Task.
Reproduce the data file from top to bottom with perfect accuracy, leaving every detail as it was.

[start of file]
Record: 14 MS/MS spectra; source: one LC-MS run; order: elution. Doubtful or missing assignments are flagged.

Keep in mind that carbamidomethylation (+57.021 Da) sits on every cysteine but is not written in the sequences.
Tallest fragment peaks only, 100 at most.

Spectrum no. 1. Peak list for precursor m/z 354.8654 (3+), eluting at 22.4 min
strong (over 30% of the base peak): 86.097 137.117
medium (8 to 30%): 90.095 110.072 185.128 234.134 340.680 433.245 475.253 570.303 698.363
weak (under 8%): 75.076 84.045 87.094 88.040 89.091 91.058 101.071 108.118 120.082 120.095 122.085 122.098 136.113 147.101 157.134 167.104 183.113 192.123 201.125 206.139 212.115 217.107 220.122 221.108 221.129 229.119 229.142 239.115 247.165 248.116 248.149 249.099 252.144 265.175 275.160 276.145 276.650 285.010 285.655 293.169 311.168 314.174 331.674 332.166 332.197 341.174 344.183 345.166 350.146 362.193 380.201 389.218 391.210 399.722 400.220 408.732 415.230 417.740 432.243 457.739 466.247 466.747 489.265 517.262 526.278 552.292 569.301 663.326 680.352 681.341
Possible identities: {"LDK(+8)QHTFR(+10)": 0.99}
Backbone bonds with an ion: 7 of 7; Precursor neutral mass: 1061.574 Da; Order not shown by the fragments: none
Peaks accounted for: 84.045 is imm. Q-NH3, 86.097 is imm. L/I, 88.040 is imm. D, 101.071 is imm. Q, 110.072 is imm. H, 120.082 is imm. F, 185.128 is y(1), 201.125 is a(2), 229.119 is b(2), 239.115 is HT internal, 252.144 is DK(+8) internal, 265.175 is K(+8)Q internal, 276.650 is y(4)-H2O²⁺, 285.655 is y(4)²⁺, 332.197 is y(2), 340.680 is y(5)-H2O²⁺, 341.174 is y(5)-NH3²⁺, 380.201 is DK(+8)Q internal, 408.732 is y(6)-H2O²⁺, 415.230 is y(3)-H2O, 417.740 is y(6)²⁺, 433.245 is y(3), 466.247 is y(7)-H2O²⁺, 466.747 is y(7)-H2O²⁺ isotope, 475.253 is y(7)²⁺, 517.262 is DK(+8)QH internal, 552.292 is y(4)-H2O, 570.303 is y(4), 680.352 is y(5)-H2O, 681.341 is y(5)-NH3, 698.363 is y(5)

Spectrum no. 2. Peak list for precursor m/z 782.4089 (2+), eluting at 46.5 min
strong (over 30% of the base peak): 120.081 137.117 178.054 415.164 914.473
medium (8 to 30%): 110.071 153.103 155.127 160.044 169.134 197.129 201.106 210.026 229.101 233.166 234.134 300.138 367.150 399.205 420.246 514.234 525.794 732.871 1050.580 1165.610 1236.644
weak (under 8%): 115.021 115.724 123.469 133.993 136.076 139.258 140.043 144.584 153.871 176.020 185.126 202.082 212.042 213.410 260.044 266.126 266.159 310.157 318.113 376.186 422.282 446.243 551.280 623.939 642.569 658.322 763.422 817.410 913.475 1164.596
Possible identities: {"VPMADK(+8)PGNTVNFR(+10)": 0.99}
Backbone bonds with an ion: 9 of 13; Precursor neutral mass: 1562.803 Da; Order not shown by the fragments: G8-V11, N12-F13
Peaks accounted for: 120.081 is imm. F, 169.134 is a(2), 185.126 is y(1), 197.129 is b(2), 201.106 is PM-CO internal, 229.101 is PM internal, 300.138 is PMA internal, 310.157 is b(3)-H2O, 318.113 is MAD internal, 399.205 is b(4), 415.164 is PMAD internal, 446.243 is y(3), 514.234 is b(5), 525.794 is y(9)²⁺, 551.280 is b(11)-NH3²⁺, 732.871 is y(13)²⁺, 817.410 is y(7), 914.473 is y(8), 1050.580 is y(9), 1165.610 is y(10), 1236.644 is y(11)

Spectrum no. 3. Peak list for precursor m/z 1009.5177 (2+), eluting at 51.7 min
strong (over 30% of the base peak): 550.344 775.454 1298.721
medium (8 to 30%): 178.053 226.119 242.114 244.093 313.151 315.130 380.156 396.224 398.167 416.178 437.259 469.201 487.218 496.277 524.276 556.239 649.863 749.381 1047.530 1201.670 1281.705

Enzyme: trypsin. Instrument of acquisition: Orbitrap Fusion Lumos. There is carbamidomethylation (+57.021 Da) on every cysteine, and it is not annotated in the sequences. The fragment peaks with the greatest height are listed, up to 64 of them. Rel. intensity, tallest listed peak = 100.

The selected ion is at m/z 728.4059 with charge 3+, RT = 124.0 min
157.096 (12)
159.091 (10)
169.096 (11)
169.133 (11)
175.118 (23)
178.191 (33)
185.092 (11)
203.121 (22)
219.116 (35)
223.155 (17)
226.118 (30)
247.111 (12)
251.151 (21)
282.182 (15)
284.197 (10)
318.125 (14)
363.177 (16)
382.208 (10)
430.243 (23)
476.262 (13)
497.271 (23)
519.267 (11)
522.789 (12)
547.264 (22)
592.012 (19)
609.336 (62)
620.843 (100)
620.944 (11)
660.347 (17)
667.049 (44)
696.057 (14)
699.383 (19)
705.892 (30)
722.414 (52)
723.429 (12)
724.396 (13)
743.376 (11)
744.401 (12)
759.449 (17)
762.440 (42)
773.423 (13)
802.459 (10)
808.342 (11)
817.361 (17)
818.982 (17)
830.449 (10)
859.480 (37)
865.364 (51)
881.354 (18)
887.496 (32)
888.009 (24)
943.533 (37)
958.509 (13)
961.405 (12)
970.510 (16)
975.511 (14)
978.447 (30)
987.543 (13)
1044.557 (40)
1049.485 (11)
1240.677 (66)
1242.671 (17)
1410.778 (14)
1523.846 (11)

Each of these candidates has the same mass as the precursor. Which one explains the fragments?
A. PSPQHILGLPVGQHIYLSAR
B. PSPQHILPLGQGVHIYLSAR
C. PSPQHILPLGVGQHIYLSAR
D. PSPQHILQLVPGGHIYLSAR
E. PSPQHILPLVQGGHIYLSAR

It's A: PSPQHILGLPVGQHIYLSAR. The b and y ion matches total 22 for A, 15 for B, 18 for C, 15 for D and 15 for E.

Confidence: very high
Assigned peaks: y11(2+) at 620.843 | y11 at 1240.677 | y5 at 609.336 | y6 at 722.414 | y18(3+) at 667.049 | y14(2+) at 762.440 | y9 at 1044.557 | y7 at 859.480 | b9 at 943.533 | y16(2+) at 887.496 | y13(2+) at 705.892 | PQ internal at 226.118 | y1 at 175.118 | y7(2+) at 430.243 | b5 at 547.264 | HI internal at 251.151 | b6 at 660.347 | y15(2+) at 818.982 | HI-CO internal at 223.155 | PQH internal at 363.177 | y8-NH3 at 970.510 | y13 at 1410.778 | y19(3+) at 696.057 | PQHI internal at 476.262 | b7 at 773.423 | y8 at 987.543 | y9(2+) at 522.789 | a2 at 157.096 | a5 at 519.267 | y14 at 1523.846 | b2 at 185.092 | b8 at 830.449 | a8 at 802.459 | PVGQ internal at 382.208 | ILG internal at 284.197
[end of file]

Record: 14 MS/MS spectra; source: one LC-MS run; order: elution. Doubtful or missing assignments are flagged.

Keep in mind that carbamidomethylation (+57.021 Da) sits on every cysteine but is not written in the sequences.
Tallest fragment peaks only, 100 at most.

Spectrum no. 1. Peak list for precursor m/z 354.8654 (3+), eluting at 22.4 min
strong (over 30% of the base peak): 86.097 137.117
medium (8 to 30%): 90.095 110.072 185.128 234.134 340.680 433.245 475.253 570.303 698.363
weak (under 8%): 75.076 84.045 87.094 88.040 89.091 91.058 101.071 108.118 120.082 120.095 122.085 122.098 136.113 147.101 157.134 167.104 183.113 192.123 201.125 206.139 212.115 217.107 220.122 221.108 221.129 229.119 229.142 239.115 247.165 248.116 248.149 249.099 252.144 265.175 275.160 276.145 276.650 285.010 285.655 293.169 311.168 314.174 331.674 332.166 332.197 341.174 344.183 345.166 350.146 362.193 380.201 389.218 391.210 399.722 400.220 408.732 415.230 417.740 432.243 457.739 466.247 466.747 489.265 517.262 526.278 552.292 569.301 663.326 680.352 681.341
Possible identities: {"LDK(+8)QHTFR(+10)": 0.99}
Backbone bonds with an ion: 7 of 7; Precursor neutral mass: 1061.574 Da; Order not shown by the fragments: none
Peaks accounted for: 84.045 is imm. Q-NH3, 86.097 is imm. L/I, 88.040 is imm. D, 101.071 is imm. Q, 110.072 is imm. H, 120.082 is imm. F, 185.128 is y(1), 201.125 is a(2), 229.119 is b(2), 239.115 is HT internal, 252.144 is DK(+8) internal, 265.175 is K(+8)Q internal, 276.650 is y(4)-H2O²⁺, 285.655 is y(4)²⁺, 332.197 is y(2), 340.680 is y(5)-H2O²⁺, 341.174 is y(5)-NH3²⁺, 380.201 is DK(+8)Q internal, 408.732 is y(6)-H2O²⁺, 415.230 is y(3)-H2O, 417.740 is y(6)²⁺, 433.245 is y(3), 466.247 is y(7)-H2O²⁺, 466.747 is y(7)-H2O²⁺ isotope, 475.253 is y(7)²⁺, 517.262 is DK(+8)QH internal, 552.292 is y(4)-H2O, 570.303 is y(4), 680.352 is y(5)-H2O, 681.341 is y(5)-NH3, 698.363 is y(5)

Spectrum no. 2. Peak list for precursor m/z 782.4089 (2+), eluting at 46.5 min
strong (over 30% of the base peak): 120.081 137.117 178.054 415.164 914.473
medium (8 to 30%): 110.071 153.103 155.127 160.044 169.134 197.129 201.106 210.026 229.101 233.166 234.134 300.138 367.150 399.205 420.246 514.234 525.794 732.871 1050.580 1165.610 1236.644
weak (under 8%): 115.021 115.724 123.469 133.993 136.076 139.258 140.043 144.584 153.871 176.020 185.126 202.082 212.042 213.410 260.044 266.126 266.159 310.157 318.113 376.186 422.282 446.243 551.280 623.939 642.569 658.322 763.422 817.410 913.475 1164.596
Possible identities: {"VPMADK(+8)PGNTVNFR(+10)": 0.99}
Backbone bonds with an ion: 9 of 13; Precursor neutral mass: 1562.803 Da; Order not shown by the fragments: G8-V11, N12-F13
Peaks accounted for: 120.081 is imm. F, 169.134 is a(2), 185.126 is y(1), 197.129 is b(2), 201.106 is PM-CO internal, 229.101 is PM internal, 300.138 is PMA internal, 310.157 is b(3)-H2O, 318.113 is MAD internal, 399.205 is b(4), 415.164 is PMAD internal, 446.243 is y(3), 514.234 is b(5), 525.794 is y(9)²⁺, 551.280 is b(11)-NH3²⁺, 732.871 is y(13)²⁺, 817.410 is y(7), 914.473 is y(8), 1050.580 is y(9), 1165.610 is y(10), 1236.644 is y(11)

Spectrum no. 3. Peak list for precursor m/z 1009.5177 (2+), eluting at 51.7 min
strong (over 30% of the base peak): 550.344 775.454 1298.721
medium (8 to 30%): 178.053 226.119 242.114 244.093 313.151 315.130 380.156 396.224 398.167 416.178 437.259 469.201 487.218 496.277 524.276 556.239 649.863 749.381 1047.530 1201.670 1281.705

Enzyme: trypsin. Instrument of acquisition: Orbitrap Fusion Lumos. There is carbamidomethylation (+57.021 Da) on every cysteine, and it is not annotated in the sequences. The fragment peaks with the greatest height are listed, up to 64 of them. Rel. intensity, tallest listed peak = 100.

The selected ion is at m/z 728.4059 with charge 3+, RT = 124.0 min
157.096 (12)
159.091 (10)
169.096 (11)
169.133 (11)
175.118 (23)
178.191 (33)
185.092 (11)
203.121 (22)
219.116 (35)
223.155 (17)
226.118 (30)
247.111 (12)
251.151 (21)
282.182 (15)
284.197 (10)
318.125 (14)
363.177 (16)
382.208 (10)
430.243 (23)
476.262 (13)
497.271 (23)
519.267 (11)
522.789 (12)
547.264 (22)
592.012 (19)
609.336 (62)
620.843 (100)
620.944 (11)
660.347 (17)
667.049 (44)
696.057 (14)
699.383 (19)
705.892 (30)
722.414 (52)
723.429 (12)
724.396 (13)
743.376 (11)
744.401 (12)
759.449 (17)
762.440 (42)
773.423 (13)
802.459 (10)
808.342 (11)
817.361 (17)
818.982 (17)
830.449 (10)
859.480 (37)
865.364 (51)
881.354 (18)
887.496 (32)
888.009 (24)
943.533 (37)
958.509 (13)
961.405 (12)
970.510 (16)
975.511 (14)
978.447 (30)
987.543 (13)
1044.557 (40)
1049.485 (11)
1240.677 (66)
1242.671 (17)
1410.778 (14)
1523.846 (11)

Each of these candidates has the same mass as the precursor. Which one explains the fragments?
A. PSPQHILGLPVGQHIYLSAR
B. PSPQHILPLGQGVHIYLSAR
C. PSPQHILPLGVGQHIYLSAR
D. PSPQHILQLVPGGHIYLSAR
E. PSPQHILPLVQGGHIYLSAR

It's A: PSPQHILGLPVGQHIYLSAR. The b and y ion matches total 22 for A, 15 for B, 18 for C, 15 for D and 15 for E.

Confidence: very high
Assigned peaks: y11(2+) at 620.843 | y11 at 1240.677 | y5 at 609.336 | y6 at 722.414 | y18(3+) at 667.049 | y14(2+) at 762.440 | y9 at 1044.557 | y7 at 859.480 | b9 at 943.533 | y16(2+) at 887.496 | y13(2+) at 705.892 | PQ internal at 226.118 | y1 at 175.118 | y7(2+) at 430.243 | b5 at 547.264 | HI internal at 251.151 | b6 at 660.347 | y15(2+) at 818.982 | HI-CO internal at 223.155 | PQH internal at 363.177 | y8-NH3 at 970.510 | y13 at 1410.778 | y19(3+) at 696.057 | PQHI internal at 476.262 | b7 at 773.423 | y8 at 987.543 | y9(2+) at 522.789 | a2 at 157.096 | a5 at 519.267 | y14 at 1523.846 | b2 at 185.092 | b8 at 830.449 | a8 at 802.459 | PVGQ internal at 382.208 | ILG internal at 284.197